What’s the difference between translation and interpretation? What makes a good interpreter versus a good translator? Let’s find out.
Often, the terms translation and interpretation are used interchangeably. After all, they both deal with communicating words from one language to another. But there are key differences between translation and interpretation. Not all interpreters make good translators, and vice versa. The strengths that make a great interpreter don’t always lend themselves to a great translator.
What’s the difference between Interpretation and Translation?
The fundamental difference between interpretation and translation lies in the medium of communication.
Interpretation focuses on oral, cross-language communication. When someone is speaking in one language and needs their words communicated in another, you hire an interpreter. Whether they’re interpreting simultaneously with another speaker, consecutively in a speaker’s pauses, or after the fact – all oral translation is interpretation.
Translation itself is written word-for-word translation. Documents, white pages, transcriptions, websites, video subtitles, software – all belong to translators.
Although both practices require expertise in a chosen language, industry experience, and certification for medical and legal use – they also necessitate different skill sets.
What makes a good translator?
Translators translate written material, using industry and cultural context to help paint the clearest translation.
An added benefit for translators? They have the gift of time.
Where interpreters are required to translate on the spot, translators have time to sift through dictionaries and resource material. Many work with computer-aided translation (CAT) software that categorizes previously-used translations for quicker recall. CAT technology helps translators create industry-specific translations with greater precision and speed.
Slang, cultural trends, iconic figures, idioms – translators have time to do the research to make sure everything is a reliable translation of the source document.
Although helpful for both interpreters and translators, it’s best to find a translator with direct experience and knowledge in your chosen industry. Direct industry knowledge enables them to quickly parse through cultural versus industry-related keywords with ease and familiarity.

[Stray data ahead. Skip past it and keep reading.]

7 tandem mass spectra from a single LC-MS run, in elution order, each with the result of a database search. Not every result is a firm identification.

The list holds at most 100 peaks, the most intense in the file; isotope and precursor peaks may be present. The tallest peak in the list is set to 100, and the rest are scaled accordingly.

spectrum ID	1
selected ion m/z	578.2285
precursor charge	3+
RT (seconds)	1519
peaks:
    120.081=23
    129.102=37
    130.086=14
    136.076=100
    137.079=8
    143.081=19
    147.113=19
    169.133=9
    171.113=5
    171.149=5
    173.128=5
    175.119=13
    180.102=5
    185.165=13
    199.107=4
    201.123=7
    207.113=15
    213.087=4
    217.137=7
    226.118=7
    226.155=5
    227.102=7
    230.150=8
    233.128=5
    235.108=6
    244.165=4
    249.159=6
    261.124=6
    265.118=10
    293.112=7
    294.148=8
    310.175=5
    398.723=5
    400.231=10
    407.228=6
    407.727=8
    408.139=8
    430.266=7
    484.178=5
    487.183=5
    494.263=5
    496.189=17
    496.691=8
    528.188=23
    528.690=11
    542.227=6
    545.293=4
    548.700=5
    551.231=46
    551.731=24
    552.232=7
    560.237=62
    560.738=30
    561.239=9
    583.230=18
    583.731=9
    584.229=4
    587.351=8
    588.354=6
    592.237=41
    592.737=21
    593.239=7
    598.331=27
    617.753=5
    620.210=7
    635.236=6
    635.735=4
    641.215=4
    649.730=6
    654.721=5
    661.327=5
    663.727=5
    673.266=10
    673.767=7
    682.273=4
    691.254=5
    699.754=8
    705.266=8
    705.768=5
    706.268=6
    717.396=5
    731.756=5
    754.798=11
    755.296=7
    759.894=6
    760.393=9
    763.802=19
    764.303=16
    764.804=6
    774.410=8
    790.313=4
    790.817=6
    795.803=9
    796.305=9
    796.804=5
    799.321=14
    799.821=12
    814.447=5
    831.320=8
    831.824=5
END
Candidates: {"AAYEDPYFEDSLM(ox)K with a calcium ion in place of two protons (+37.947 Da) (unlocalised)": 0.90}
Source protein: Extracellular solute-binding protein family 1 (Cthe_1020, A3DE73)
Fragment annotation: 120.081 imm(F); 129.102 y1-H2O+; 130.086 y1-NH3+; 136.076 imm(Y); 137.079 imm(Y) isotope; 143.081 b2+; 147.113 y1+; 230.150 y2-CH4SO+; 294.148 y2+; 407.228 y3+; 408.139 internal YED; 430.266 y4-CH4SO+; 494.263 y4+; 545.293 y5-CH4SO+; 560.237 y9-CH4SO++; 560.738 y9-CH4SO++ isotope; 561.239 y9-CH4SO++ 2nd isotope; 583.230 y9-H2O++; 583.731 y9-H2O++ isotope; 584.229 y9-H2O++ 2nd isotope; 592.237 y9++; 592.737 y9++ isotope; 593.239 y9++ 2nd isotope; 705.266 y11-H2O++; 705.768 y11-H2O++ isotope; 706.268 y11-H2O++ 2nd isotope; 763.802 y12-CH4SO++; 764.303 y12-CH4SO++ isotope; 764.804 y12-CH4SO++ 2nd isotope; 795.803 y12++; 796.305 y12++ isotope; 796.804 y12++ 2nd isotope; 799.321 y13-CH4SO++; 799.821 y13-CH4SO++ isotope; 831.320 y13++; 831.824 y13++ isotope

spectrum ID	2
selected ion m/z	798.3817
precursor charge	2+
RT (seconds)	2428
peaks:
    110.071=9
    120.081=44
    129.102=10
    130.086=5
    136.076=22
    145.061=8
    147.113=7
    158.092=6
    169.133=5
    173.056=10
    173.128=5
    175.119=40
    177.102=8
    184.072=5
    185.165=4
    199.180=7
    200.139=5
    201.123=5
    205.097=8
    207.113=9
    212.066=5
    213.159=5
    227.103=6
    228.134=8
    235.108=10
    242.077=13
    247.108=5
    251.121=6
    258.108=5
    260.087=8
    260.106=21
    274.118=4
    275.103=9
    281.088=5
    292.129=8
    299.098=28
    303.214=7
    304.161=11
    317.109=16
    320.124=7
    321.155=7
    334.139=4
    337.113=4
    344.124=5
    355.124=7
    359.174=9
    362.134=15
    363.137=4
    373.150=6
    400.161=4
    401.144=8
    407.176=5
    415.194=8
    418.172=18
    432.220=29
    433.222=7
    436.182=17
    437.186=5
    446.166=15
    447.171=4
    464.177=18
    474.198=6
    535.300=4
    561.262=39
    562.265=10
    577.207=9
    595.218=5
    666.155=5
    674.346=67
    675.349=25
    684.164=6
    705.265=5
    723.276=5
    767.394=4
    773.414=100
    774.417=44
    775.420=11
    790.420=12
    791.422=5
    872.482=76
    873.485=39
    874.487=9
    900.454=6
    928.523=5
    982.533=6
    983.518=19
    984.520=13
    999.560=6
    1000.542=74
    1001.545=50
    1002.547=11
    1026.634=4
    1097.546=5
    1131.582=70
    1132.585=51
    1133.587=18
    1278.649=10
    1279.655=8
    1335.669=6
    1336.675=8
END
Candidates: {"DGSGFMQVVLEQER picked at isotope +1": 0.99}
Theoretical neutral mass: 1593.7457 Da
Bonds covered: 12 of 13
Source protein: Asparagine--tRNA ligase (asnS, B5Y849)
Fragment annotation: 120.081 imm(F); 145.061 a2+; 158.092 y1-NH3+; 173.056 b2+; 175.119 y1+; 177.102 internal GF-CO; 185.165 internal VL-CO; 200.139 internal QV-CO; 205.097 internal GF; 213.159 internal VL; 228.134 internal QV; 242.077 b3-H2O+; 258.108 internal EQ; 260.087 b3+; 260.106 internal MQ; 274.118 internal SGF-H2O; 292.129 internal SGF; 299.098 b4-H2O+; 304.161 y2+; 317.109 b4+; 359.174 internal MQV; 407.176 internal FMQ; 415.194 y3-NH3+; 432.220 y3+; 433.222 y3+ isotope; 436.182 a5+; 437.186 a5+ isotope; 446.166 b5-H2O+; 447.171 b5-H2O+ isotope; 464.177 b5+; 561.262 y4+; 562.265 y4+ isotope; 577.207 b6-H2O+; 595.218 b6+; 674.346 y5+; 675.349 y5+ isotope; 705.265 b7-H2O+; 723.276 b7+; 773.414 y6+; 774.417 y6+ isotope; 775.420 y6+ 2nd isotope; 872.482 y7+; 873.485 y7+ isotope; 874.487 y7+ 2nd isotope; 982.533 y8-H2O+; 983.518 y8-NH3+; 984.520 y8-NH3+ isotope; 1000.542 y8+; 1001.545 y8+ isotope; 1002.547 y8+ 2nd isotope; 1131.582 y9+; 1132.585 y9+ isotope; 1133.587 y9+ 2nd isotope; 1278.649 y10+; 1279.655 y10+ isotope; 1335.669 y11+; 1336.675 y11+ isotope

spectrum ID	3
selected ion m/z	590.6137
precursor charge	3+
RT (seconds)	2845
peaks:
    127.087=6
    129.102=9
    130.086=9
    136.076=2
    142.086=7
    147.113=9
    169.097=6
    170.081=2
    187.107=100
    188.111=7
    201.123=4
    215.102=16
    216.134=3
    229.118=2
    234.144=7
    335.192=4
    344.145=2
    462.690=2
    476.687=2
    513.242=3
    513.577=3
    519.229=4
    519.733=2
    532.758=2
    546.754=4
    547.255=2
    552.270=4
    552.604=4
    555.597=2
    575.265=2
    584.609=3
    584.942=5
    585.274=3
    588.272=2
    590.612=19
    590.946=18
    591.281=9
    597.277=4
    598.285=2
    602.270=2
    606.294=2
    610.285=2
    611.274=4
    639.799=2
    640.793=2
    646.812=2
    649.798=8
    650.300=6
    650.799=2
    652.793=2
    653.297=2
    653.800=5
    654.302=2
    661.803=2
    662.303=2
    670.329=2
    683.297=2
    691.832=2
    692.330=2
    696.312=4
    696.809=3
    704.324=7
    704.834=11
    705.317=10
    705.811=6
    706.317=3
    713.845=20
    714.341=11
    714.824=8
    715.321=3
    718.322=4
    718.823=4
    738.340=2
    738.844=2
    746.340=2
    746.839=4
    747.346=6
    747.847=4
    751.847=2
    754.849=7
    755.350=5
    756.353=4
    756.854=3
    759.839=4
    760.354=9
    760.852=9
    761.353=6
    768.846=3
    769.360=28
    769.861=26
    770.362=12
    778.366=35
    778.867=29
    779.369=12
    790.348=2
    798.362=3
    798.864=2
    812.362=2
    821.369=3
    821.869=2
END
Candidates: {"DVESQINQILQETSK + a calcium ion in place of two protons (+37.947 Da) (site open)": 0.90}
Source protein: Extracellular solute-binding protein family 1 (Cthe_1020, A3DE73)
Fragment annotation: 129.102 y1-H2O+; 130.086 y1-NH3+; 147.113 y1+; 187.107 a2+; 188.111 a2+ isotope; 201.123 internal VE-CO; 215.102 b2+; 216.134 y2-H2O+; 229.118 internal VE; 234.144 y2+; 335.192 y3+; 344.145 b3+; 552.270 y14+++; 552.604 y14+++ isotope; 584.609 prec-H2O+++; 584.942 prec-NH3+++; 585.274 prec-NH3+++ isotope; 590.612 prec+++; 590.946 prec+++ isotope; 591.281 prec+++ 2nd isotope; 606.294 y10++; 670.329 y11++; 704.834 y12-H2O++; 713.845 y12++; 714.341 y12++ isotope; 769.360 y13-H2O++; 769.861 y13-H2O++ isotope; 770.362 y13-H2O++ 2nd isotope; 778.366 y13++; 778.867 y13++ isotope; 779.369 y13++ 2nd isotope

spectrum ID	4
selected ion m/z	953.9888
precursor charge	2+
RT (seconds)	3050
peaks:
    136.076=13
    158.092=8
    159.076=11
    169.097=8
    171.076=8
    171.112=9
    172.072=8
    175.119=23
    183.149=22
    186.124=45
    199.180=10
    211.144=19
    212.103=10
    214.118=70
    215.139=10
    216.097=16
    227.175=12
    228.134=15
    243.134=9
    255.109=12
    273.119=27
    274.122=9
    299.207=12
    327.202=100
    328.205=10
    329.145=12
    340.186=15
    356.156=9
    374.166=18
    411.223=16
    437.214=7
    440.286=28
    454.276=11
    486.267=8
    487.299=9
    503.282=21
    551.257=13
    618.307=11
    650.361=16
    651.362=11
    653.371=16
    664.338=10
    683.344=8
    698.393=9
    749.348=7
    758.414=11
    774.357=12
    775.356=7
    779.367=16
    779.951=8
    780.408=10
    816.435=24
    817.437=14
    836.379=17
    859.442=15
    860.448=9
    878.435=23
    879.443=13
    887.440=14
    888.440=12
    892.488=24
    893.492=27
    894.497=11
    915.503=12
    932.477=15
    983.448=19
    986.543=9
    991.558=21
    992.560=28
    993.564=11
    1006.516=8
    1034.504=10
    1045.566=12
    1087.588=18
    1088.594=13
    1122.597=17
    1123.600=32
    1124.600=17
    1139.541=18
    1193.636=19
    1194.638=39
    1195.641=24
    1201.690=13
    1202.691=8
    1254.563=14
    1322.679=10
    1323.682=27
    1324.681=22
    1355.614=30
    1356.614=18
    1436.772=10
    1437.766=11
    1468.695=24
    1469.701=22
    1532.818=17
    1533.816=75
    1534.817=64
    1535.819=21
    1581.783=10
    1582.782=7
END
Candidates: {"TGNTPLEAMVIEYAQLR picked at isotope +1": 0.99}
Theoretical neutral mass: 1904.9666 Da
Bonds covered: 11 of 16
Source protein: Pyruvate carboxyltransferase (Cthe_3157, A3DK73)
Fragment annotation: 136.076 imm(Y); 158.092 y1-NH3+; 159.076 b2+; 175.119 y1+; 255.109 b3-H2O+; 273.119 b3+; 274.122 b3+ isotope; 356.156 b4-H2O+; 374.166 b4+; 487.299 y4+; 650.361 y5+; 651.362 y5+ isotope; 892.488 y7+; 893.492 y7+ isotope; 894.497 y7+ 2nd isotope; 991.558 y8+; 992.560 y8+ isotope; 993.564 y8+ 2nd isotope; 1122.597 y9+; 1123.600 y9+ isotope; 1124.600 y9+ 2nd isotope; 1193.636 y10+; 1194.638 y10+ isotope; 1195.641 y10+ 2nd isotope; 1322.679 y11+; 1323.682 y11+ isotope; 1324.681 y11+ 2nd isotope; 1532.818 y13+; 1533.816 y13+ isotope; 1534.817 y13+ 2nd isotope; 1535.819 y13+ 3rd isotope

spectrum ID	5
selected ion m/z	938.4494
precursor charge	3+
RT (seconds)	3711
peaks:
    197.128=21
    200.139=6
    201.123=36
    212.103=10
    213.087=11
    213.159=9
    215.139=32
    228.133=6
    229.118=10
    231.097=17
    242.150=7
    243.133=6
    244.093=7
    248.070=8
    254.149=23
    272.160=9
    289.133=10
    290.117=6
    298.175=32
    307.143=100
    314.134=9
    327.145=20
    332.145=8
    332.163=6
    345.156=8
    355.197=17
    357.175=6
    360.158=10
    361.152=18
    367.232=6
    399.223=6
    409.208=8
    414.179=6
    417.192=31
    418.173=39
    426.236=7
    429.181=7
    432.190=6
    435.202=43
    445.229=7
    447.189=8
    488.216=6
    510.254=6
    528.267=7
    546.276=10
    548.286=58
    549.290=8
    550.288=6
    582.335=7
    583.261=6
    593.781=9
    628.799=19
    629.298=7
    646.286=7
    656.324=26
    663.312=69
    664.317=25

What makes a good interpreter?
Interpreters necessitate a whole other skill set. Where translators have time to reference outside materials to ensure the highest degree of accuracy. Interpreters operate orally, interpreting words from a speaker on the spot.
Regardless of whether you’re working with a simultaneous interpreter (translates in unison with the speaker) or consecutive interpreter (translates in speakers’ pauses) – interpreters need to be fluent in both the source language and target interpretation language.
In the case of consecutive interpretation, interpreters need to be highly skilled at quick note-taking so they can capture as much of the speaker’s intent as possible. Simultaneous interpreters require industry and cultural knowledge on hand, so they can quickly contextualize phrases and idioms.
Learn more about simultaneous vs. consecutive interpretation.
Interpreters need a higher degree of fluency than translators because they don’t have the benefit of time to research. They need to come up with the most accurate reflection of the speakers’ words now.
This means already having a great deal of cultural knowledge including slang, cultural icons, and idioms before sitting down to start interpreting. This way interpreters can quickly contextualize as phrases come up.
The best interpreters also bring compassion to often stressful situations. Helping those who speak another language feel more comfortable encourages more specific and accurate responses for translation, which is critical in medical and legal work.
The final element separating translators and interpreters is an interpreter’s ability to mirror the intention of the source speaker to their audience. Tone can be essential when interpreting a speaker’s intent. Tone indicates the energy and intention behind the original speaker’s words, and can completely change how something is received. An interpreter who can quickly pick up on a speaker’s tone helps convey the impact behind the direct translation of the words.
So, to quickly sum up the differences between translators and interpreters:
The key similarities between a good translator and good interpreter are their language proficiency, industry expertise, and passion for what they do. Their passion is why interpreters and translators love diving into other cultures and keeping up with evolving trends in language.
Whatever your needs, we at Arriva Translations are here for you. At Arriva Translations, we personally vet all our interpreters to ensure across-the-board quality. With a network of over 5,000 interpreters and translators qualified in 200+ unique languages and dialects, we love providing industry-experienced, certified, and passionate interpreters to help you communicate your goals and vision with ease and professionalism.
So give us a call – we’re happy to help.